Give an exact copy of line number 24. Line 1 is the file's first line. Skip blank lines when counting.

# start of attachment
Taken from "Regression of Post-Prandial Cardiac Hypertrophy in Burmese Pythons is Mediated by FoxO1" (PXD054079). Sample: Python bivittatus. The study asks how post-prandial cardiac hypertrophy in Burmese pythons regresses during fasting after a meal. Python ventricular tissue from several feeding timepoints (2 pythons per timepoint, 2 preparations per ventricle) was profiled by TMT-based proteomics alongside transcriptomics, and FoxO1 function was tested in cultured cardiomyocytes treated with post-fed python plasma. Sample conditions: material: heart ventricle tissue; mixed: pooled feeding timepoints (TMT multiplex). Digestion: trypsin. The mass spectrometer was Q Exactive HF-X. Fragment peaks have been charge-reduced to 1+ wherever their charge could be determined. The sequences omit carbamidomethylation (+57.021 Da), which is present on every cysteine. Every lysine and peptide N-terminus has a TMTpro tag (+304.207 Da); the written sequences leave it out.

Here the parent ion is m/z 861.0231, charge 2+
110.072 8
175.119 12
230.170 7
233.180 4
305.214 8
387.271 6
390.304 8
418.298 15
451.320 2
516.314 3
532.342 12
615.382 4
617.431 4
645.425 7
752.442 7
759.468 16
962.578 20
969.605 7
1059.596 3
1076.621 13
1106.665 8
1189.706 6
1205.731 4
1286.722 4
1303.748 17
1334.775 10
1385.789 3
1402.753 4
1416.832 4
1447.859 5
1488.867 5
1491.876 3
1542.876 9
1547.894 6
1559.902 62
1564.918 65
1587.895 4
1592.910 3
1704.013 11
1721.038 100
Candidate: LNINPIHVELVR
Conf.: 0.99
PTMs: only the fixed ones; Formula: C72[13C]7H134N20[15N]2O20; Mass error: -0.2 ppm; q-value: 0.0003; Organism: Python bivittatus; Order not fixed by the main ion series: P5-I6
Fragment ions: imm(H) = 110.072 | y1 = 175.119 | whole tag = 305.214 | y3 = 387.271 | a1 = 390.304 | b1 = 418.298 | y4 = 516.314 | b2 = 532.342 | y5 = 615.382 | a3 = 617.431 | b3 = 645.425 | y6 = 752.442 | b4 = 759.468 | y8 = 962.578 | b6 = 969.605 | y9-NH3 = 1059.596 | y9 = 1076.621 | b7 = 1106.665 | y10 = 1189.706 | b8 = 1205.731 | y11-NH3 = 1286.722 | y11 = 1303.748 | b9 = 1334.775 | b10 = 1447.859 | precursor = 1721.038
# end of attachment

1189.706 6